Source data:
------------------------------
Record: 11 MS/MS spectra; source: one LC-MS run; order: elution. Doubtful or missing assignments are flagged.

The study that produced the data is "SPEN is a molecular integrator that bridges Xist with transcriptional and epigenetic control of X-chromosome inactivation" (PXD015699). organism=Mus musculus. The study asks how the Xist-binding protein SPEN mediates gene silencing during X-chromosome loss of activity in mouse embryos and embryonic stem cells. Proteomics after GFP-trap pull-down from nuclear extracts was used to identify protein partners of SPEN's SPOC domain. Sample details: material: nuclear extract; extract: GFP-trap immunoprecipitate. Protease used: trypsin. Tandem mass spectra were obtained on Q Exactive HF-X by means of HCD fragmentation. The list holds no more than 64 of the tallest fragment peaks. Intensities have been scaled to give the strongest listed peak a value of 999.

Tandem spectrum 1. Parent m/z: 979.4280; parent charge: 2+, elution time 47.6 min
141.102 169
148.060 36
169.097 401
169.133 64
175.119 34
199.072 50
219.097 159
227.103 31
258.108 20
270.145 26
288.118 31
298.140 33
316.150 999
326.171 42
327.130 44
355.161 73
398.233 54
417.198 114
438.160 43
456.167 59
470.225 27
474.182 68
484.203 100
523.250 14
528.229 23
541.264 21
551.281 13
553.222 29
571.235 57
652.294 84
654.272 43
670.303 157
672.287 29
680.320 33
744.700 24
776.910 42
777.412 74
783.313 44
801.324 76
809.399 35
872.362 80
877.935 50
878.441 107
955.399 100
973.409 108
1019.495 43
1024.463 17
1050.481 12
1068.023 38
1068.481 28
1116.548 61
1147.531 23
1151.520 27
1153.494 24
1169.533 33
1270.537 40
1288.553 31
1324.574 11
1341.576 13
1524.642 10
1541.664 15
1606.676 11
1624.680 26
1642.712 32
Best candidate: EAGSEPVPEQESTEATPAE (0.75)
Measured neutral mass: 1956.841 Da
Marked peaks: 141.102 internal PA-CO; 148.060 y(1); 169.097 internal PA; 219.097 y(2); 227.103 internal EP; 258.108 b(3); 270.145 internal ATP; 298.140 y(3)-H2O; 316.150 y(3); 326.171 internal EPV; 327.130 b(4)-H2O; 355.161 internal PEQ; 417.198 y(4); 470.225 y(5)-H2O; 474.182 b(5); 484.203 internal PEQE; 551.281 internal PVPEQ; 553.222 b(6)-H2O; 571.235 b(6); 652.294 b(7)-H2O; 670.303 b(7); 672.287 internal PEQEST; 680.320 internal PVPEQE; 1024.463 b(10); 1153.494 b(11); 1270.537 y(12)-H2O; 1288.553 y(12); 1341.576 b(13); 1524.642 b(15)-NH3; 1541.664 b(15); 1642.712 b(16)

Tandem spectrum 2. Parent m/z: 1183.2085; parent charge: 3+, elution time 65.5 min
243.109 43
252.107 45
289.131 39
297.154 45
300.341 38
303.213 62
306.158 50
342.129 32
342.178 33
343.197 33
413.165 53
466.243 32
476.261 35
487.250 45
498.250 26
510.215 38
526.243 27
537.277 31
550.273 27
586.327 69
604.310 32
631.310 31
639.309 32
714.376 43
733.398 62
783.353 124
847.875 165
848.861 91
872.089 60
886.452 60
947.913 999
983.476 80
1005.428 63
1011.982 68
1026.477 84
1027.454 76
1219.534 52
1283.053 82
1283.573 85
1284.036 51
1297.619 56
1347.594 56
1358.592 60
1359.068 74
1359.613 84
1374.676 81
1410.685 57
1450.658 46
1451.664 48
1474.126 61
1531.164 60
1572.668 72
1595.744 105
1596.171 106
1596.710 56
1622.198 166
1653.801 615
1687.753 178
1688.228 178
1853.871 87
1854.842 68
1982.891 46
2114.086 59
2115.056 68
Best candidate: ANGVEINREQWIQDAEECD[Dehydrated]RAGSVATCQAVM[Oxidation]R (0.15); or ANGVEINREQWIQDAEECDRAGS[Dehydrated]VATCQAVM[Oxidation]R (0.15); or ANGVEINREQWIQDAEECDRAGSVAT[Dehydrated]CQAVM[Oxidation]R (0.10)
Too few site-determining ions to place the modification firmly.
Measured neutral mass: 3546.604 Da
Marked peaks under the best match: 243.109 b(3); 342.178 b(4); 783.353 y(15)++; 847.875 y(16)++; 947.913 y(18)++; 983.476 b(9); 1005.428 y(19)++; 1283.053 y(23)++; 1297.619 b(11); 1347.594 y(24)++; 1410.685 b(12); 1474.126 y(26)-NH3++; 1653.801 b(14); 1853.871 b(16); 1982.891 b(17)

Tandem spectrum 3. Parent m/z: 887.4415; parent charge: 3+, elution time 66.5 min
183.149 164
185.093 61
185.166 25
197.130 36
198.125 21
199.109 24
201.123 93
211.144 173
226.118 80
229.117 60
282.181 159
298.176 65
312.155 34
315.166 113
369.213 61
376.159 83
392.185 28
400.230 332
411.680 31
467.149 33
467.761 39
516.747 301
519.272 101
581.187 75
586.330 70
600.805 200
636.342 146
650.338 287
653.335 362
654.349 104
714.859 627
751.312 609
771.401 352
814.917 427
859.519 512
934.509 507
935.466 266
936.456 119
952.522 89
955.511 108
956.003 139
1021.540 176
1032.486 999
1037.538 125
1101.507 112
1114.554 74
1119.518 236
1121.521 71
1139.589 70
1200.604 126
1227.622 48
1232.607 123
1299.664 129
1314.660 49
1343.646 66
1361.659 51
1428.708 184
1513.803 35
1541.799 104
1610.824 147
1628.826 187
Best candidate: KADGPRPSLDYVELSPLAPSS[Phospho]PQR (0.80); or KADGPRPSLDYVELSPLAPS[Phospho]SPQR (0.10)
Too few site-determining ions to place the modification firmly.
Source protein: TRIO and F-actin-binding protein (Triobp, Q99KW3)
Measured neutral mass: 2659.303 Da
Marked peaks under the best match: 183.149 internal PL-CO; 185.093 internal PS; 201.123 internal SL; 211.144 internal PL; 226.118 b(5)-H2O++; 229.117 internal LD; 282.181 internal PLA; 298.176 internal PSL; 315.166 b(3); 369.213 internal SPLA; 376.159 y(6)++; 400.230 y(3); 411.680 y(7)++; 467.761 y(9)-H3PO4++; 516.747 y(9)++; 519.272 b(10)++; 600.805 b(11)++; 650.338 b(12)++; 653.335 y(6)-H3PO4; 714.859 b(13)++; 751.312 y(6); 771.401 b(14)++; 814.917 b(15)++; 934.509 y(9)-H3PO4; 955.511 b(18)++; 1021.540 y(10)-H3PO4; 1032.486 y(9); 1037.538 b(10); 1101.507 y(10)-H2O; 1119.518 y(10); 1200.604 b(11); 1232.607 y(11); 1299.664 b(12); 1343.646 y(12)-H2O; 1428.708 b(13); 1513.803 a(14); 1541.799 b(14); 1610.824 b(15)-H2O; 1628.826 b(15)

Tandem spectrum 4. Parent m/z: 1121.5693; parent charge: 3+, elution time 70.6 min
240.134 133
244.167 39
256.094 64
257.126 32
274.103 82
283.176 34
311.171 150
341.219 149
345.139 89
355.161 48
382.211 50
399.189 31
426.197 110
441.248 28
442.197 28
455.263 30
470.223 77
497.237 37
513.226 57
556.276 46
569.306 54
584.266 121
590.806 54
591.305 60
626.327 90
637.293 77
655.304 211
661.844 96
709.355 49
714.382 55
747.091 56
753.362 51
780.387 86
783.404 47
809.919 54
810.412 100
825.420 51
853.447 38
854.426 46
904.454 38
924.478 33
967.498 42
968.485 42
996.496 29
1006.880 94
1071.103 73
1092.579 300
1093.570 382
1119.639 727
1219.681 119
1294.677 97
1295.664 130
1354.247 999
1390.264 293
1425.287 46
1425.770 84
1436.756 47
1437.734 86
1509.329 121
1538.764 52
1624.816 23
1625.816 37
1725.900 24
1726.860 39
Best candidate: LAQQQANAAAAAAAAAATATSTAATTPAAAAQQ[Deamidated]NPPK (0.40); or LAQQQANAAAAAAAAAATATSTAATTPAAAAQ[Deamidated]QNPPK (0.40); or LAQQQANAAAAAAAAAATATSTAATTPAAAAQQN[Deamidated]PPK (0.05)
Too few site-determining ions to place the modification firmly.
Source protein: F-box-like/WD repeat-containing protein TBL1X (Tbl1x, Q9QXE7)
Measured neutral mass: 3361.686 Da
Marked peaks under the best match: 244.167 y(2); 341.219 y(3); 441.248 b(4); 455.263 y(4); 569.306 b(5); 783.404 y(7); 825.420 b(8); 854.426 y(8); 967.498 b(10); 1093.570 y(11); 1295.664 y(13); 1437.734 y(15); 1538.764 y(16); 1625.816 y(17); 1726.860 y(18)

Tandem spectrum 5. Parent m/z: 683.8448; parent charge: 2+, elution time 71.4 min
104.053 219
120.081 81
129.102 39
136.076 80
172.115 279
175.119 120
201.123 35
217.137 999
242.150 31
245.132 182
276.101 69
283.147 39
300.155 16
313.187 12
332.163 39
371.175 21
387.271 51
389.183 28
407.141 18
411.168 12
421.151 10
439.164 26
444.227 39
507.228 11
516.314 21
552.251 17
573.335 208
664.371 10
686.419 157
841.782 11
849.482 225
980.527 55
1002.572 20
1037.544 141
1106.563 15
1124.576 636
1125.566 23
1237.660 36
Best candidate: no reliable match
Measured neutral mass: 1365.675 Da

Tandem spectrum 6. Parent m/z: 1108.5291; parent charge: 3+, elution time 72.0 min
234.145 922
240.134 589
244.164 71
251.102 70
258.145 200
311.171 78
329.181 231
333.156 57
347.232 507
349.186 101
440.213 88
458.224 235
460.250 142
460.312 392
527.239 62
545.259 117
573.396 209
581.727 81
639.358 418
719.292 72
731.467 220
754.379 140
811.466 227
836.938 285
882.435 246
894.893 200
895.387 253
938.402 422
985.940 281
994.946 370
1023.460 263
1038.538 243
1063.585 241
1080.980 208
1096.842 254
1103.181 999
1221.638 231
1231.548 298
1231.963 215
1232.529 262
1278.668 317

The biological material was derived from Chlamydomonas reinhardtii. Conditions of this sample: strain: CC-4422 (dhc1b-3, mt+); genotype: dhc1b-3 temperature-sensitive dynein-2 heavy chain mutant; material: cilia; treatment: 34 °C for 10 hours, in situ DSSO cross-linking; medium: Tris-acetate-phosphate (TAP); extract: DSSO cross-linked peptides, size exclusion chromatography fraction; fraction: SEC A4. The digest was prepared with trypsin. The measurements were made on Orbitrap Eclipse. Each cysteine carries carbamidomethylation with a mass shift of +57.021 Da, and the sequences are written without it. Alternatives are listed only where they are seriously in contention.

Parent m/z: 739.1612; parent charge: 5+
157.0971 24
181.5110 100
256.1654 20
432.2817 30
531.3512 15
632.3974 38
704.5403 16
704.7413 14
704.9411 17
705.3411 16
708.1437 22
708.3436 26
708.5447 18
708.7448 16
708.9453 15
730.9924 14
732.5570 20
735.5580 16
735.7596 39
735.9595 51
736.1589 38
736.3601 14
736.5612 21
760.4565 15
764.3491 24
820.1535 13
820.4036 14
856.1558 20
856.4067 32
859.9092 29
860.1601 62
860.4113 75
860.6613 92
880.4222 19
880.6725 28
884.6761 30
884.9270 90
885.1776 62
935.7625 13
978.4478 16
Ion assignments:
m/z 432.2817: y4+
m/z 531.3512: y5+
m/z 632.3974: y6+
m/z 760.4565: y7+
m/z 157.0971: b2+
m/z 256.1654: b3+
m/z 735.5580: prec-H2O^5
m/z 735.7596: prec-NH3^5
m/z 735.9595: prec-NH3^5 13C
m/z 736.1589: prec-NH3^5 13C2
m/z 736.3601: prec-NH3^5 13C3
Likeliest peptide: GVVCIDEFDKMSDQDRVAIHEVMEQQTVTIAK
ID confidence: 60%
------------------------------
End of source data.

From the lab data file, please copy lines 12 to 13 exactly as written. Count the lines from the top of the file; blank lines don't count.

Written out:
258.108 20
270.145 26